If you are already familiar with older Hadoop-related data storage technologies then this description of Kudu might help:

  • start with HBase
  • replace the HDFS storage layer with Cassandra’s local-file-storage plus consensus-replication approach (removes need for HDFS and Zookeeper)
  • replace the HBase HFile disk format with a Parquet/ORC-like columnar storage disk format (keeping the write-ahead-log and in-memory buffering of inserts and updates)
  • provide clients with (partition-to-node) mapping information via a Kudu master node, rather than keeping the information in Zookeeper as HBase does

That is approximately what Kudu is - a hybrid of ideas from HBase, Cassandra and ORC/Parquet with some of the best features from each. Of course this description is only an approximation; see the rest of this article and the referenced documents for the complete story.

Kudu Future Plans

According to Kudu developers, the following are theoretically possible and are being considered for implementation in the future:

  • support for row-oriented storage as an alternative to column-oriented
  • fractured mirrors, where some replicas of a tablet use row-oriented storage and others column-oriented, with OLTP-like operations directed to row-storage nodes and analytics-type ops to column-storage nodes
  • secondary indexes, foreign keys, transactional support
  • cross-datacenter replication

For another interesting DB supporting both row and column storage in the same table, see MemSQL.

Deployment Architecture

Deploying Kudu just requires installing the core daemon services on multiple nodes and configuring them correctly. No external software is required - no Zookeeper or HDFS.

Each node should have a large amount of local disk storage.

One or more nodes are configured as master nodes (typically 3 for a moderate-sized cluster and 5 for a large or very-highly-available cluster); the remaining nodes are known as tablet servers. Like HBase (and unlike Cassandra) all nodes in the cluster need to be network-accessible to client applications.

Data is replicated internally between the cluster nodes; each “tablet” (partition of a table) is owned by a single node (called the leader) and stored there, with a complete copy of that tablet being replicated (via “log-shipping”) to a configurable-per-table number of other nodes within the cluster (called followers) which act as warm standbys for that tablet (partition). This approach to storing data is rather similar to the Cassandra database.

Deploying Kudu is certainly simpler than deploying HBase; not having to deal with HDFS or Zookeeper is a bonus. The internal replication also means that Kudu node failover should be faster than with HBase (and similar to Cassandra). However Kudu is obviously a little less mature than HDFS; it is not clear if replication is quite as reliable - and it must be monitored with Kudu-specific tools. Backups might also be more complex than when HDFS is used as a backing store.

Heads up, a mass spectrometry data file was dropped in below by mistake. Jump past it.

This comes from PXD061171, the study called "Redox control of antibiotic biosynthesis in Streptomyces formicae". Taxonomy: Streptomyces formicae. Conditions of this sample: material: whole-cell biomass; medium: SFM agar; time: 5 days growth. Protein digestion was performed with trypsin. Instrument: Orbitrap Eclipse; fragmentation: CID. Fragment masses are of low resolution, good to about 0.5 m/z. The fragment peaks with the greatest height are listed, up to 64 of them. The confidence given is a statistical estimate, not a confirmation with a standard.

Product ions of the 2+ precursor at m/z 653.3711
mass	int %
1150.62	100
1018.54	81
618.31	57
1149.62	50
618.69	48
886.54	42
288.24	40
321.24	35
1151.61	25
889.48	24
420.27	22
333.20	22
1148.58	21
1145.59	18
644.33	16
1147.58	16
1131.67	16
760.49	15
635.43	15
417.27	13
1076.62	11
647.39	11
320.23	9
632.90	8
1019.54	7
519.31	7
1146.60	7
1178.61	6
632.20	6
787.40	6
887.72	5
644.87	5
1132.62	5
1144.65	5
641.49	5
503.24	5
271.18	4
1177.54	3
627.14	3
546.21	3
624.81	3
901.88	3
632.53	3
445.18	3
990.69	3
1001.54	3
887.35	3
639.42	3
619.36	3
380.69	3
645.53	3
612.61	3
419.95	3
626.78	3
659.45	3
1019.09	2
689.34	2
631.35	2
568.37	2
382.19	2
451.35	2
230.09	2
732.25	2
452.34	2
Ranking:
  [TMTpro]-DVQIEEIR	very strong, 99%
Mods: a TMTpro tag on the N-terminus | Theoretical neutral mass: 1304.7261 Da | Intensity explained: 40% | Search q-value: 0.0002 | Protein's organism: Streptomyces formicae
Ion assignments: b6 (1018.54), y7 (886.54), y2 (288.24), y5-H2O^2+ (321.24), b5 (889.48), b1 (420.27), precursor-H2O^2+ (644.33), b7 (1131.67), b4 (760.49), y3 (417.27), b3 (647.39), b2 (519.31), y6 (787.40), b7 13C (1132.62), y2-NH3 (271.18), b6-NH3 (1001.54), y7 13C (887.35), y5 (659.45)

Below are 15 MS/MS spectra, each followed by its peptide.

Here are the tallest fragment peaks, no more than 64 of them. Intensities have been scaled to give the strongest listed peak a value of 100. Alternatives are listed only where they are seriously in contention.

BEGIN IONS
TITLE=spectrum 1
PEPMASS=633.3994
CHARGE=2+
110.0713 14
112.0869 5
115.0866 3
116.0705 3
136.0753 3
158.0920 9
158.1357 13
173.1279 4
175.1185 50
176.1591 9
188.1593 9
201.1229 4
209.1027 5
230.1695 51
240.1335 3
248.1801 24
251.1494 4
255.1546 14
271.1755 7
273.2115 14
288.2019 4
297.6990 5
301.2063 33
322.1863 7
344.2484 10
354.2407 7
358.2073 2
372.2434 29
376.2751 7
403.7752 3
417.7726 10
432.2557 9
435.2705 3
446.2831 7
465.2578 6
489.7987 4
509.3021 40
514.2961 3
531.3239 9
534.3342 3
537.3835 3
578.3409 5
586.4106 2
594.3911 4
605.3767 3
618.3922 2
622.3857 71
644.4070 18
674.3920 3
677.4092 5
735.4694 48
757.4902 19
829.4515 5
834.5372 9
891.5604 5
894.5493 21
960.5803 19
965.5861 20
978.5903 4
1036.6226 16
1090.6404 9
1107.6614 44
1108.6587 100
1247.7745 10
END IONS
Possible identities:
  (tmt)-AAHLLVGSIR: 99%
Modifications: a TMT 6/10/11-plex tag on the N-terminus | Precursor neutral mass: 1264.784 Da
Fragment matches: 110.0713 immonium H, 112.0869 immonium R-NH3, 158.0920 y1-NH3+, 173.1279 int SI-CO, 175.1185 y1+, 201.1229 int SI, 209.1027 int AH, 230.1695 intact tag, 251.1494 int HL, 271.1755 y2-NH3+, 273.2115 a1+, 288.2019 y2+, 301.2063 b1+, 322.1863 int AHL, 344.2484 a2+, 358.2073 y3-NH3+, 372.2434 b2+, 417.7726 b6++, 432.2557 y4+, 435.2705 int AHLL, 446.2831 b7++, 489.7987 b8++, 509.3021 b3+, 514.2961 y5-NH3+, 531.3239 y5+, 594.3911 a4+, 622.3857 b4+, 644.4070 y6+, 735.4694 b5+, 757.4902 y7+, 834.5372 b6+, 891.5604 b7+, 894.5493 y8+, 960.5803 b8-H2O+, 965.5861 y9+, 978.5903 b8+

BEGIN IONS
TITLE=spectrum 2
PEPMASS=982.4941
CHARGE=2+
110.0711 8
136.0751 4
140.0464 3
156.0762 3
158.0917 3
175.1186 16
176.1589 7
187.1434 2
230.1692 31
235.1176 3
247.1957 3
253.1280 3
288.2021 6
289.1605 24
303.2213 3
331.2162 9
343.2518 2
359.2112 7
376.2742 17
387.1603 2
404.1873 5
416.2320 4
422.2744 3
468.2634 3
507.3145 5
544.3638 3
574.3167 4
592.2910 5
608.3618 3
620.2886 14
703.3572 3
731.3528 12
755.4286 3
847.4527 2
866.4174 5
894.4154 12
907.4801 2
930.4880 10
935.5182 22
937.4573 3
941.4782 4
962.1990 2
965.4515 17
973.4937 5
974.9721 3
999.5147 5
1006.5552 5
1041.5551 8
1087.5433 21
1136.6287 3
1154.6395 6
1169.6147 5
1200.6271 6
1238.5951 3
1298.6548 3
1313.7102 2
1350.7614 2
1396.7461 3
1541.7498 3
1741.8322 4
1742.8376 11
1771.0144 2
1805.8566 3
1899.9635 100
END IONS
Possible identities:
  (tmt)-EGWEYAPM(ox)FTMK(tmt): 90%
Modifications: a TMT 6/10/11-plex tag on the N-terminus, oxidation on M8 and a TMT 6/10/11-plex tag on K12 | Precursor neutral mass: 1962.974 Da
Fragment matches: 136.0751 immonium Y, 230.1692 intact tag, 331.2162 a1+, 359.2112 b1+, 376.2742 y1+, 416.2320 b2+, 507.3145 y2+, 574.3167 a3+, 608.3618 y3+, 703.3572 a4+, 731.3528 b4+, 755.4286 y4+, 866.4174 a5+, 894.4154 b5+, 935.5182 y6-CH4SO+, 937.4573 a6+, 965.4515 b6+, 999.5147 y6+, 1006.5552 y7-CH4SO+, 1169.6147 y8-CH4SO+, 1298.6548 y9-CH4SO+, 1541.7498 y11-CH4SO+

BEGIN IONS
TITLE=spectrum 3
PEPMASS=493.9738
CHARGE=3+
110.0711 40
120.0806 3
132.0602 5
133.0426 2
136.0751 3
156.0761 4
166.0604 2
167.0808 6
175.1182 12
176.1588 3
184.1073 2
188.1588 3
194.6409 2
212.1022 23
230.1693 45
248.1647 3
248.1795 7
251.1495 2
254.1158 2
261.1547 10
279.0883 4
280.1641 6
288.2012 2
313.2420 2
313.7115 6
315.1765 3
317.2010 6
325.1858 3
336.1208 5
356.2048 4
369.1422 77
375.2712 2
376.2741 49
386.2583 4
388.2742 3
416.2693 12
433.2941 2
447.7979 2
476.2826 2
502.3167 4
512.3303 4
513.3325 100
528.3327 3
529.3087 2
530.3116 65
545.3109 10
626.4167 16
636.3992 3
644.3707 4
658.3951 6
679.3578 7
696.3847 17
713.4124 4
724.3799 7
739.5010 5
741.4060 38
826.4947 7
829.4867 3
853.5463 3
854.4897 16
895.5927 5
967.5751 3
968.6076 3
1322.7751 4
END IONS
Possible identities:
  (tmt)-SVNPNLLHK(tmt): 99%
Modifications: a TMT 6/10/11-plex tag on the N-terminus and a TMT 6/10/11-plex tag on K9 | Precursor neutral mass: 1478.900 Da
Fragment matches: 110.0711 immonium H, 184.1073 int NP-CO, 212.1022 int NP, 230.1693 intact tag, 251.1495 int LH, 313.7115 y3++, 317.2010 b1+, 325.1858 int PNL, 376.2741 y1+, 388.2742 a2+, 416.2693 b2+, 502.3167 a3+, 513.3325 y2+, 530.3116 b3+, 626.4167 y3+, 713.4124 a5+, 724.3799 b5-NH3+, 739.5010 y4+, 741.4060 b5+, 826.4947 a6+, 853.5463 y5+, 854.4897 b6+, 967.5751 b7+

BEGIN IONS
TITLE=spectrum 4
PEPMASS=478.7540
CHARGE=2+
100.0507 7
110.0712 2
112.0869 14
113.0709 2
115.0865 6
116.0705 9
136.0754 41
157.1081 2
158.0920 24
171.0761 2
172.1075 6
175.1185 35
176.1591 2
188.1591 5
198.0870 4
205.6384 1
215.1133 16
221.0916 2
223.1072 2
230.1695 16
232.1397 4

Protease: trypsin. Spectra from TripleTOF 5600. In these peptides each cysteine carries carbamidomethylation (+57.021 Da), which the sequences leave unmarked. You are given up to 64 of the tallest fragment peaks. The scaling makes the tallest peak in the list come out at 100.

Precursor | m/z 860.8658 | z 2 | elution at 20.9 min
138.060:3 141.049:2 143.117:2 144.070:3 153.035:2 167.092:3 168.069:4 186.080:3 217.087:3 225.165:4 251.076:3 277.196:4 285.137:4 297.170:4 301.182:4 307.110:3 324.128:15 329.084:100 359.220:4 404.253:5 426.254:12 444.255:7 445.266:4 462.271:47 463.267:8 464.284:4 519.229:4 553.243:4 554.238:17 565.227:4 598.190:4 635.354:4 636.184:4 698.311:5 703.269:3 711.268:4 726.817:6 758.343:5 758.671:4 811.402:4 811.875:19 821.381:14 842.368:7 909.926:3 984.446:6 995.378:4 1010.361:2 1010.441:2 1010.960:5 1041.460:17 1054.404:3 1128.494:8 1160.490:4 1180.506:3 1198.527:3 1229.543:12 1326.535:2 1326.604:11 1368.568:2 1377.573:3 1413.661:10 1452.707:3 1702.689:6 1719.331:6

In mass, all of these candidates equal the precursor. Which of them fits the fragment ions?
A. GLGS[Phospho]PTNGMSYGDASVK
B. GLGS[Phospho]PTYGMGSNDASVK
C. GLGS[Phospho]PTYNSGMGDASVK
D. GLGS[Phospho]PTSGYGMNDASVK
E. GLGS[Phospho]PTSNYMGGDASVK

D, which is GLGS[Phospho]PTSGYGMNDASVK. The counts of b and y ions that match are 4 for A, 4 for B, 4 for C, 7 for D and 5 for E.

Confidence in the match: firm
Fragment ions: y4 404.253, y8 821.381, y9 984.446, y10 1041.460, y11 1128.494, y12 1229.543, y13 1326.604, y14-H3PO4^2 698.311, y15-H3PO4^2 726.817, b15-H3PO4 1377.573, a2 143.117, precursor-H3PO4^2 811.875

File-based solutions (using ORC/Parquet/etc) have the advantage that data is available even when no “database server” is running; with Kudu no data is accessible unless the Kudu cluster nodes are up.

Tables and Schemas

Kudu is quite like a traditional relational database with regards to tables and schemas; tables must have a schema, and schemas consist of a fixed number of columns each with a specific type.

A client application can fetch the schema for a table from any master node.

Kudu does not support dynamically adding columns as HBase/Cassandra do. Kudu also does not support array-typed or struct/record-typed columns; it stores flat tabular data only. Sparse tables (where many columns are null) are not as efficient as with HBase.

Kudu tables must be explicitly partitioned at declaration time. One or more columns are specified as columns to partition by, with each column partitioned based upon ranges (eg ‘A-K’,’L-Z’) or by hashing into a specified number of buckets. Each partition of the table forms a tablet which is allocated to one node of the cluster, and all records in that tablet are stored and managed by that node (with standby nodes kept up-to-date via replication). Range partitioning may be incomplete; if a record being inserted does not match any of the defined ranges then the insert fails. Partitioning must be carefully defined to ensure that data in a partition does not become larger than the capacity of a single node in the cluster. This static partitioning is quite different from HBase/Cassandra where data is also partitioned (based on rowkey) but the partitions are dynamically split when they grow too large.

Interestingly, when using range-based partitioning on a column then all data in a partition can be efficiently dropped (that tablet is deleted). Partitioning based upon record dates can therefore be a nice way to drop data when it reaches a certain age.